Any time Howard does anything outside of the radio studio it's an event.
But any time Howard does the Letterman show it's more than an event. There's an energy to it. Not just from the fans but from the respective staffs as well.
I've always felt it here back in the Stern Show offices. Whenever Howard announces he's going to do Letterman a buzz runs through the office that doesn't exist for any other outside show he does. What will he do on the show? What will he talk to Dave about? What havoc and fun will he wreak?
So imagine my excitement when I was allowed to tail Howard throughout his last appearance on the show. The last time he'll walk inside the Ed Sullivan Theater to sit down with the closest thing he has to a career contemporary. Two broadcasters at the top of their game, highly respected in their chosen mediums, with one of them about to say goodbye to it all.
I walked over the few short blocks to the studio with Gary Dell'Abate (side note – how amazing is New York City? You can walk right from the Howard Stern Show studio to David Letterman's studio in under five minutes. Try doing that in LA). On the way I peppered him with questions about all the other times he's done this – asking him what to expect, what the schedule would be, and basically annoying him with inquiries that would be answered shortly on their own.
And then we turn the corner onto 53rd street (it's about 3:30p, with Howard more than half an hour away from call time). So many fans on the street were already lined up they had them behind a barrier across from the studio. Once Gary was spotted shouts of "Baba Booey!" were roaring through the air. Gary – ever the good guy, and ham – graciously walked over to shake hands, sign autographs and take pictures. He's a mensch.
Gary then took us right to the studio entrance where we were greeted by long time staffers of the show ready to shake his hand and say hi. Guys like Jim Del Balzo – Letterman's sound guy – who has mic'ed Howard for every one of his appearances for the last 22 years. He was excited to talk to me and let me know how much he loved both Howard and Dave and especially loved days like this.
Biff Henderson – the stage manager and on air personality for the Letterman show – met us at the elevator to say hi. Wow – this guy has a real job! I always thought of him as a show character, but much like Howard's show, Dave has made a career of talking to his staffers on air, incorporating them into the show, and letting their natural abilities and talents take center stage (think of our own JD Harmeyer in this sense).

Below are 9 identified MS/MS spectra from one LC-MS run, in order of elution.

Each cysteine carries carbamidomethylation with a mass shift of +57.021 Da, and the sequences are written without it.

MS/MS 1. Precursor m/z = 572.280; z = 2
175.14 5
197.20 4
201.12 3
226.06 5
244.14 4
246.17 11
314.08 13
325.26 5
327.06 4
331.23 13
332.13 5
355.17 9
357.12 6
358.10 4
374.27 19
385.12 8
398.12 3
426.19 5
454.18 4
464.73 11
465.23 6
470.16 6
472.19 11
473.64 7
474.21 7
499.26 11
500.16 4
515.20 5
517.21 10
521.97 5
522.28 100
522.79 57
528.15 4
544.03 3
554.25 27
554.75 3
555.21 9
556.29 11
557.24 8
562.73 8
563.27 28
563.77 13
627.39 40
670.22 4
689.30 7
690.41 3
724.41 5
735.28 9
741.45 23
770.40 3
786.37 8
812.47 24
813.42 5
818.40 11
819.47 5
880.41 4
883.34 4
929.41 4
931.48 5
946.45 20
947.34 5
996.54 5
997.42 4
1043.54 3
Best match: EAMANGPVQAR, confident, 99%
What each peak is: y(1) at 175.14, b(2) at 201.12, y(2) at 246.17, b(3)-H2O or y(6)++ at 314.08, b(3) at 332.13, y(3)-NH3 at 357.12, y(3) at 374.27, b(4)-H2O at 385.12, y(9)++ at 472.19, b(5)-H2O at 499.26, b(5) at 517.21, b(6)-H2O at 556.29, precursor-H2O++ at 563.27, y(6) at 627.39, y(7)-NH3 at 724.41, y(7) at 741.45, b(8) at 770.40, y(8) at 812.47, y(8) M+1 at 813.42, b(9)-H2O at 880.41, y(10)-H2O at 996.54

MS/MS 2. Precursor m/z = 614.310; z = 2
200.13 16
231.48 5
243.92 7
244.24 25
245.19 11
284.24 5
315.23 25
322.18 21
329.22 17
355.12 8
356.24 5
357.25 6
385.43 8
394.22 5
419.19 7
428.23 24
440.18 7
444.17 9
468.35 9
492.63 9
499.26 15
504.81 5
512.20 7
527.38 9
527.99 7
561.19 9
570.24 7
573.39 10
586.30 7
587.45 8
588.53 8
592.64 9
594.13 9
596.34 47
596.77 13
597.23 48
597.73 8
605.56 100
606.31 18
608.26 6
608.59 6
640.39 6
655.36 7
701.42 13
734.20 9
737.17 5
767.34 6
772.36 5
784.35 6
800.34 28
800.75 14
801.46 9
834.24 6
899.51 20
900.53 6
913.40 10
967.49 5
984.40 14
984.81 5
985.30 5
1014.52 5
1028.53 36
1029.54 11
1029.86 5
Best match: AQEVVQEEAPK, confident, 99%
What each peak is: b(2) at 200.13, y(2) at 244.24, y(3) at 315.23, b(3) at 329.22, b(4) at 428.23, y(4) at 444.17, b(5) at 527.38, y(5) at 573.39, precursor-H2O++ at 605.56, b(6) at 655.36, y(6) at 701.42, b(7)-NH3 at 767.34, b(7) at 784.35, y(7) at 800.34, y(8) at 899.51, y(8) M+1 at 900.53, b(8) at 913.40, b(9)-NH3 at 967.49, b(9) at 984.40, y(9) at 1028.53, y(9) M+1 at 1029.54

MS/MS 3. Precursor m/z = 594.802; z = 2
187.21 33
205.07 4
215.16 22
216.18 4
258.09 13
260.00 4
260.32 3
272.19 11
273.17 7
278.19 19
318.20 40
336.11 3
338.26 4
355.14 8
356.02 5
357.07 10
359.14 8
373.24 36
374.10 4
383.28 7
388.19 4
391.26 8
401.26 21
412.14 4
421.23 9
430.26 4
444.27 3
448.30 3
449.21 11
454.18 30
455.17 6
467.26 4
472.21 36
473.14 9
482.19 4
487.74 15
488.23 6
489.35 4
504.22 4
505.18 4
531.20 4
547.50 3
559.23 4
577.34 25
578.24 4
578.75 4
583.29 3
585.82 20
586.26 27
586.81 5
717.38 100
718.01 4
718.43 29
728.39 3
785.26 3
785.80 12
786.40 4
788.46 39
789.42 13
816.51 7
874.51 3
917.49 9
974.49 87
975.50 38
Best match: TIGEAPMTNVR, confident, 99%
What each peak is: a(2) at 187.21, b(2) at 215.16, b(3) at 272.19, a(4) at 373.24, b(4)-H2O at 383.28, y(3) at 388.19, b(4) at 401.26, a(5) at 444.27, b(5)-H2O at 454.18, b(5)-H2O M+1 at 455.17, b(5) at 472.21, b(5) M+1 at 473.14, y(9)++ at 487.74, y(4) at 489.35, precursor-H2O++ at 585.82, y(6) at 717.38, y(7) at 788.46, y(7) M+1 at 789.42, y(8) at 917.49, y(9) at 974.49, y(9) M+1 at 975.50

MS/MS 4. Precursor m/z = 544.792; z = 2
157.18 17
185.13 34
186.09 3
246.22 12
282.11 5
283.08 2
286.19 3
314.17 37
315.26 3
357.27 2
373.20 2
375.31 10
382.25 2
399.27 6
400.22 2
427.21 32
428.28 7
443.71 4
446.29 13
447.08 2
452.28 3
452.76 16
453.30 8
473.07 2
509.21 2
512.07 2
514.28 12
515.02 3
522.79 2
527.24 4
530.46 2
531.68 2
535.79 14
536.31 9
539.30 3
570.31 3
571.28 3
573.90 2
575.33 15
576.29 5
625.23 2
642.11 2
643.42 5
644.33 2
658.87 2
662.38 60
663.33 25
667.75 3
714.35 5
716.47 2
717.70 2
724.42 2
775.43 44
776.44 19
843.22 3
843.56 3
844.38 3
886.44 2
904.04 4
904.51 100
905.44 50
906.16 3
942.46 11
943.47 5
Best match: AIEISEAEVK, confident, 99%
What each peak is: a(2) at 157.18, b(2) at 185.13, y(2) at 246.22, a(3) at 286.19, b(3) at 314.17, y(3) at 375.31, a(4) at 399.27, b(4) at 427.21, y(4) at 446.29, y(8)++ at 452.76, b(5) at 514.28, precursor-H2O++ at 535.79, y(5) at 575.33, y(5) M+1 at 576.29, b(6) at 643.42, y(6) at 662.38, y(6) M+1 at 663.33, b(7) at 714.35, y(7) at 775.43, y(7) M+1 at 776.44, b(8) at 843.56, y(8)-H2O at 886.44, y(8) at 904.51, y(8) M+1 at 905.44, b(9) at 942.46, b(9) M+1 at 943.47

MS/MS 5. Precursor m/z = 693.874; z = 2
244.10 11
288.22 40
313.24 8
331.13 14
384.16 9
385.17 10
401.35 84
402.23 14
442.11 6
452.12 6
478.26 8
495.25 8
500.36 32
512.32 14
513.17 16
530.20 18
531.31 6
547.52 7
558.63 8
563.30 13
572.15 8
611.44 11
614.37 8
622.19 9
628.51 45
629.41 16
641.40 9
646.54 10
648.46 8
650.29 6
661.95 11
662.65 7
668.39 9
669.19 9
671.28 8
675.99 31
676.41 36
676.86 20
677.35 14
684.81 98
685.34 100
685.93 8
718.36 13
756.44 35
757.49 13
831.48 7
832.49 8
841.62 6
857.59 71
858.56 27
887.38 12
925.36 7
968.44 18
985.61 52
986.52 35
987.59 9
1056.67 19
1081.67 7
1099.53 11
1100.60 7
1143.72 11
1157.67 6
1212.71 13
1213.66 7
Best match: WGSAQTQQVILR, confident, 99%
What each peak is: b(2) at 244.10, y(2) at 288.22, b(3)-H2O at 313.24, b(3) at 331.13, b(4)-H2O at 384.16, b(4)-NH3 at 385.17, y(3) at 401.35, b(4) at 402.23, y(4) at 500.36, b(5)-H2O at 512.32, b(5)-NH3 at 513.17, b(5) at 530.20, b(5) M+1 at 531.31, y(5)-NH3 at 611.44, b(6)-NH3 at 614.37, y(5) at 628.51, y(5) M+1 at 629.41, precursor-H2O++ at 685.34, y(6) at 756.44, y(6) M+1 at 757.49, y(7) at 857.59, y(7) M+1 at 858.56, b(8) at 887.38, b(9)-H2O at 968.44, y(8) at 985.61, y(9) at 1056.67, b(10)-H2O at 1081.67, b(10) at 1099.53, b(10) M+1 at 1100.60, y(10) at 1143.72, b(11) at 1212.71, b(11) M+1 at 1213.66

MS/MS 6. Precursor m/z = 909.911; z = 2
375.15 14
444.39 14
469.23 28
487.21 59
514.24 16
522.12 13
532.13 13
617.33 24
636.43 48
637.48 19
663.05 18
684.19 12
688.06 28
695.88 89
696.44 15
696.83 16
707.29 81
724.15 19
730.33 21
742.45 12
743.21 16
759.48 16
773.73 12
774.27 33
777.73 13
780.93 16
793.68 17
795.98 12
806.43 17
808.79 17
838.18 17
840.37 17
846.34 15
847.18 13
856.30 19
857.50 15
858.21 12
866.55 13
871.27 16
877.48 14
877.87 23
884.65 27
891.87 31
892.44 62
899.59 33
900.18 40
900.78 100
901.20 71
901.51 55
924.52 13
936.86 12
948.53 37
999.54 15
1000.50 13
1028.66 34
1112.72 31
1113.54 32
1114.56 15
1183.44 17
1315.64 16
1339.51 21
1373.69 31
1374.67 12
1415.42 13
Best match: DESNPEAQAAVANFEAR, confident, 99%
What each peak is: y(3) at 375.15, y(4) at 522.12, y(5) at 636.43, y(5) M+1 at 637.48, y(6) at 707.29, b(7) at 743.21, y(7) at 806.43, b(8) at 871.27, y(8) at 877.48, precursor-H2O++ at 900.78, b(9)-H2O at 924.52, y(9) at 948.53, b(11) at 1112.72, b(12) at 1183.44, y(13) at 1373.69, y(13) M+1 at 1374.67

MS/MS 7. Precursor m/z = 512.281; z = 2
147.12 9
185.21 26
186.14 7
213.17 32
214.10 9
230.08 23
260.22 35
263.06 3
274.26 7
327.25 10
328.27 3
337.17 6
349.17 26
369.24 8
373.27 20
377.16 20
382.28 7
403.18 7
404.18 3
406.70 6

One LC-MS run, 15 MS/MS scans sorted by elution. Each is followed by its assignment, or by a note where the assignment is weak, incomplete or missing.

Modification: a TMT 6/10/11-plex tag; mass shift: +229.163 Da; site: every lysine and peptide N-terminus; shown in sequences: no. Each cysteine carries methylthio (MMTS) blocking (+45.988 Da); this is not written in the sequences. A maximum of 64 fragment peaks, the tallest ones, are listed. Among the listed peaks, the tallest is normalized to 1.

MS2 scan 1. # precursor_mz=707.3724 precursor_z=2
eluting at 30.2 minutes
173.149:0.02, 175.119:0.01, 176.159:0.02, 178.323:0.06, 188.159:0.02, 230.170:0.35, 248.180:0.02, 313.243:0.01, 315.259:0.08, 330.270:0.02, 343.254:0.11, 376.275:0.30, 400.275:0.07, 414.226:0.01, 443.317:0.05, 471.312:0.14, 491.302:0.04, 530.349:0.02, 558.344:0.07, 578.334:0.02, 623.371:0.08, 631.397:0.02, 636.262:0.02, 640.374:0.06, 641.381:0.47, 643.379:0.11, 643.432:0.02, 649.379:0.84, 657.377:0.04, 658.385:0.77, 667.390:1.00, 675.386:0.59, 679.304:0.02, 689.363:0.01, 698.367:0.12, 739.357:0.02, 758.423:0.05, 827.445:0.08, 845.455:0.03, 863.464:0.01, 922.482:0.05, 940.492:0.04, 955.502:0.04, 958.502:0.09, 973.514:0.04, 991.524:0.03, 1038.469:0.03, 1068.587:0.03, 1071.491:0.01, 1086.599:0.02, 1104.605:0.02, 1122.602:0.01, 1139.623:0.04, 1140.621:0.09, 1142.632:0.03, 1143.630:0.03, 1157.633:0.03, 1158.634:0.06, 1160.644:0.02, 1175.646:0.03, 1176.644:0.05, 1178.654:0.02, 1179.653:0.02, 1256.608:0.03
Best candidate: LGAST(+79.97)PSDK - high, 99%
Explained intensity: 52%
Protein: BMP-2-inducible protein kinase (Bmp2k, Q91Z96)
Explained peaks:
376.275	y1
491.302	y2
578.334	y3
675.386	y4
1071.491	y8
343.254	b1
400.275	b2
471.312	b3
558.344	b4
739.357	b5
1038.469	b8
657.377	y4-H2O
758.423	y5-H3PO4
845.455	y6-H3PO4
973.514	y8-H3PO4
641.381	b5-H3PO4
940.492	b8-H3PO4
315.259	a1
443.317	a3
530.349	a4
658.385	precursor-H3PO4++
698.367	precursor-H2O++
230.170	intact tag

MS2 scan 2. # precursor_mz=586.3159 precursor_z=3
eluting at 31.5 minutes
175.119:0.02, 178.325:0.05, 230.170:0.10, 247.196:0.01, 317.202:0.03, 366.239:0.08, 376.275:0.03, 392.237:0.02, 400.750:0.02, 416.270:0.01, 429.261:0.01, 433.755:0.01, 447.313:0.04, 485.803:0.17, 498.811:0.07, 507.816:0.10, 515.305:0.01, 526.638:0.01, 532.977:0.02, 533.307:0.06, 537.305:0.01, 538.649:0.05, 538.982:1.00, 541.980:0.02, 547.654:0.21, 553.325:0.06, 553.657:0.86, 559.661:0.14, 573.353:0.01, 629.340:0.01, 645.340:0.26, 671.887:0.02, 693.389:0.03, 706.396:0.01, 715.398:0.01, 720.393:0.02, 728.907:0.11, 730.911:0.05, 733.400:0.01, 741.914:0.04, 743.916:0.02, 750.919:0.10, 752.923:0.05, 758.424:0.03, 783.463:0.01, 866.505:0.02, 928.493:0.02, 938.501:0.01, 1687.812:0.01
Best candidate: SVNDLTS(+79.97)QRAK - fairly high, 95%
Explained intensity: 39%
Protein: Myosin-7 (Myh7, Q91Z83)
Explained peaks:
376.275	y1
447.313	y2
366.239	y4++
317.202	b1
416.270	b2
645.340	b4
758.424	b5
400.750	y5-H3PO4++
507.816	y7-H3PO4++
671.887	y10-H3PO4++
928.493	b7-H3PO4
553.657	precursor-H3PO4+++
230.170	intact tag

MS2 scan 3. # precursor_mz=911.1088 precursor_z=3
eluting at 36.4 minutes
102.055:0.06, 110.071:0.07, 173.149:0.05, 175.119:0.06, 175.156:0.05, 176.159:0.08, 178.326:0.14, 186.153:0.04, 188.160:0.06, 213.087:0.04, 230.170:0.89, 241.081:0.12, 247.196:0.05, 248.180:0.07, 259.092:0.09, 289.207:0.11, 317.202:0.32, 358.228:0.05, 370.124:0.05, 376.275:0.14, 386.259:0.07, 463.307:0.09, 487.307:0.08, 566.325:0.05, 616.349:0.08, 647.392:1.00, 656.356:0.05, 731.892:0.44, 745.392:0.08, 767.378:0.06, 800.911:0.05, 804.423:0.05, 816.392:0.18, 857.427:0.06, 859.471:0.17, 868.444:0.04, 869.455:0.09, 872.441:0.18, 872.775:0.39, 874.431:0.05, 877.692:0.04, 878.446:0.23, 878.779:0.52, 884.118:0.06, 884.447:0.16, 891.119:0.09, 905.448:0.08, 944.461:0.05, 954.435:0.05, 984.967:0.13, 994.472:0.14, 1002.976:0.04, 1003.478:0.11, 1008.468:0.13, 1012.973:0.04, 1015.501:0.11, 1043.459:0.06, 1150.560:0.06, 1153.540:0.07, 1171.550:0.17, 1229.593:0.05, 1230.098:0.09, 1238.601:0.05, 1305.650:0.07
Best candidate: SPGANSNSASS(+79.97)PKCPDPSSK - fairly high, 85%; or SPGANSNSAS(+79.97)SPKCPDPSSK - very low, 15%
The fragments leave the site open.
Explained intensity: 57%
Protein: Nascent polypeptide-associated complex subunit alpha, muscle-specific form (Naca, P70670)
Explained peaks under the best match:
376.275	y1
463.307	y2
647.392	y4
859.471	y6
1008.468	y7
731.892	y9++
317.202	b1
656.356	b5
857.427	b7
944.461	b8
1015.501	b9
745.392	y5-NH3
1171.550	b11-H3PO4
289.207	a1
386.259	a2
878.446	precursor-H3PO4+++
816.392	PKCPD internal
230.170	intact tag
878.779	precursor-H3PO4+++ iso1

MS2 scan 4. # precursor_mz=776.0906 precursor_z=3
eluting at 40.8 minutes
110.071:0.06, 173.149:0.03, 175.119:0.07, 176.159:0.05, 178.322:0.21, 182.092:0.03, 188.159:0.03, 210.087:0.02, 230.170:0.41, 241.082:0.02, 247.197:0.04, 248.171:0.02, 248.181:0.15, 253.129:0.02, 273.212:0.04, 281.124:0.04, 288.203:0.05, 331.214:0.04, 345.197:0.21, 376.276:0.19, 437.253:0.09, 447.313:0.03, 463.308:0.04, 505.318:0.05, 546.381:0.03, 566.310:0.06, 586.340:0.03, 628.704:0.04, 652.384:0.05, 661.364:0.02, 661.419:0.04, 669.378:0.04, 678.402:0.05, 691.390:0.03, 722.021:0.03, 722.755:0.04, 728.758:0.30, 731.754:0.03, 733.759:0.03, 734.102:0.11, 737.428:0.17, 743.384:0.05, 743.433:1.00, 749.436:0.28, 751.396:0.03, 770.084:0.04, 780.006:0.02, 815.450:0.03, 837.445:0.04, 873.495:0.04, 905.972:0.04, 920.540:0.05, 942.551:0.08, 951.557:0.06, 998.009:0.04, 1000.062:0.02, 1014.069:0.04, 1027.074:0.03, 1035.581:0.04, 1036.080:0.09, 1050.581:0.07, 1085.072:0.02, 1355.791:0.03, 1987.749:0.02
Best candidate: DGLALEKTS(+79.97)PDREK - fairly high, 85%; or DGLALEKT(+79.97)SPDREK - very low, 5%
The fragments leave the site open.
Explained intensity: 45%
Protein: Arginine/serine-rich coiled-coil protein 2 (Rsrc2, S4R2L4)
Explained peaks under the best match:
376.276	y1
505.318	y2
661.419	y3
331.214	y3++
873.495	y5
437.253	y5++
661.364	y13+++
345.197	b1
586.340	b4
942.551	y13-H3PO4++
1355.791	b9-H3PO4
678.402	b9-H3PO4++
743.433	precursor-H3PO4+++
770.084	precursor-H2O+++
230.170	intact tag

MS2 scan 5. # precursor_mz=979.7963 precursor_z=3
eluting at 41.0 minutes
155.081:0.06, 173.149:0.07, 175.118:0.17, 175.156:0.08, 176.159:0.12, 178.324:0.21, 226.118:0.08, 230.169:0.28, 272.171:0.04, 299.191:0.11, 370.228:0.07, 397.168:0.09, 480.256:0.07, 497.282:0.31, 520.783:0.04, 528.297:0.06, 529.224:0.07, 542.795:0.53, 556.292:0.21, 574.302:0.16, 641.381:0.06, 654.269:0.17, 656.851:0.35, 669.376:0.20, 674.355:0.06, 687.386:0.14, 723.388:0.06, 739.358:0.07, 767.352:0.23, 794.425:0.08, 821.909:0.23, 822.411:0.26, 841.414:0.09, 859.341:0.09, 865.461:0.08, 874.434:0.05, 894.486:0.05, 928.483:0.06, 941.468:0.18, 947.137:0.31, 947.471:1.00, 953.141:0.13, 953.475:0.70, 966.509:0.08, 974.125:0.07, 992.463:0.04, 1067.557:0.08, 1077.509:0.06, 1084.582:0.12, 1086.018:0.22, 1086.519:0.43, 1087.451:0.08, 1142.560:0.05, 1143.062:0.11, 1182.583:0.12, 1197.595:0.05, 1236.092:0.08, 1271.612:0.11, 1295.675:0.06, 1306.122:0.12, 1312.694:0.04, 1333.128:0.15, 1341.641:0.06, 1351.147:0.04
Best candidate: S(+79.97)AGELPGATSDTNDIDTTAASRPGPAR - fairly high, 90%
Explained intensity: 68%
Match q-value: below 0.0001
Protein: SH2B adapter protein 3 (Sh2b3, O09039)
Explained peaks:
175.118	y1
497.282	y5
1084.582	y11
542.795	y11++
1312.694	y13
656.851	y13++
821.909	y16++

We took the elevator up to a floor with three green rooms on it, all reserved for Howard (he was the only guest, save for Don Rickles who was set up in a room on the first floor). I looked out the window of one of the rooms down to the street below where I saw Vinnie Favale (Vice President of CBS Late Night East Coast) signing autographs to the same fans clamoring for Gary just a few minutes before. Ah, the power of the Howard Stern Show!
Vinnie met Gary and I upstairs. By that time we had been joined by Robin Quivers. Vinnie took me back down because Howard was due to arrive soon and I wanted to capture the moment. It started raining almost as soon as Howard's car pulled up but luckily he had a gigantic SiriusXM umbrella with him. The crowd erupted in cheers, the paparazzi's cameras started flashing, and Howard walked out to say hello. This was it, the last time.
After making his way upstairs Howard said hello to us then went into one of the green rooms to get ready for the appearance. Vinnie went in to say hi to him and presumably go over a few things. Executive producer Rob Burnett also stopped by to say hi to him. Will Lee – the long time bassist for Dave's band (who has appeared on a couple of episodes of Howard's show with his band the Fab Faux) also came by to pay respects.
I talked to Rob Burnett after he was done with Howard who told me, "Of all the guests coming on here in the end run this is the one I'm most looking forward to."